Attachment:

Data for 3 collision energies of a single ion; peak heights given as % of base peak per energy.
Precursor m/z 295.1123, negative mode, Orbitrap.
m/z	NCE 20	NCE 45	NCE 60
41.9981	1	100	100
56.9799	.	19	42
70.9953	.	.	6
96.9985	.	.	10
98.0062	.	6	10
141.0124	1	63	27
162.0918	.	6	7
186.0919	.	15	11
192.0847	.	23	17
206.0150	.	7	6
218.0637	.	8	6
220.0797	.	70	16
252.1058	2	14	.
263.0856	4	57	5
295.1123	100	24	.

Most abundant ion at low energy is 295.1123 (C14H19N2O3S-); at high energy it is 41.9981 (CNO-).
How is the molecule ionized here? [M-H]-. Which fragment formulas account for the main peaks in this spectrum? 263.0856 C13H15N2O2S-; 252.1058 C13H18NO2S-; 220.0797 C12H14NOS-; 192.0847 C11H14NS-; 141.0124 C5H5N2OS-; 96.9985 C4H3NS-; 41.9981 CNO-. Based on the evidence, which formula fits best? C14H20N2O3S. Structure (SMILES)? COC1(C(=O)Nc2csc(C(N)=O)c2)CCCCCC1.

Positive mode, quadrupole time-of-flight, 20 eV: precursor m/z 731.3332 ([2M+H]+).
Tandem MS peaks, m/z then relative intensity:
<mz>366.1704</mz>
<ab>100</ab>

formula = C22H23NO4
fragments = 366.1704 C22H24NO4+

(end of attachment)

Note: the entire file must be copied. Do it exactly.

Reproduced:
Data for 3 collision energies of a single ion; peak heights given as % of base peak per energy.
Precursor m/z 295.1123, negative mode, Orbitrap.
m/z	NCE 20	NCE 45	NCE 60
41.9981	1	100	100
56.9799	.	19	42
70.9953	.	.	6
96.9985	.	.	10
98.0062	.	6	10
141.0124	1	63	27
162.0918	.	6	7
186.0919	.	15	11
192.0847	.	23	17
206.0150	.	7	6
218.0637	.	8	6
220.0797	.	70	16
252.1058	2	14	.
263.0856	4	57	5
295.1123	100	24	.

Most abundant ion at low energy is 295.1123 (C14H19N2O3S-); at high energy it is 41.9981 (CNO-).
How is the molecule ionized here? [M-H]-. Which fragment formulas account for the main peaks in this spectrum? 263.0856 C13H15N2O2S-; 252.1058 C13H18NO2S-; 220.0797 C12H14NOS-; 192.0847 C11H14NS-; 141.0124 C5H5N2OS-; 96.9985 C4H3NS-; 41.9981 CNO-. Based on the evidence, which formula fits best? C14H20N2O3S. Structure (SMILES)? COC1(C(=O)Nc2csc(C(N)=O)c2)CCCCCC1.

Positive mode, quadrupole time-of-flight, 20 eV: precursor m/z 731.3332 ([2M+H]+).
Tandem MS peaks, m/z then relative intensity:
<mz>366.1704</mz>
<ab>100</ab>

formula = C22H23NO4
fragments = 366.1704 C22H24NO4+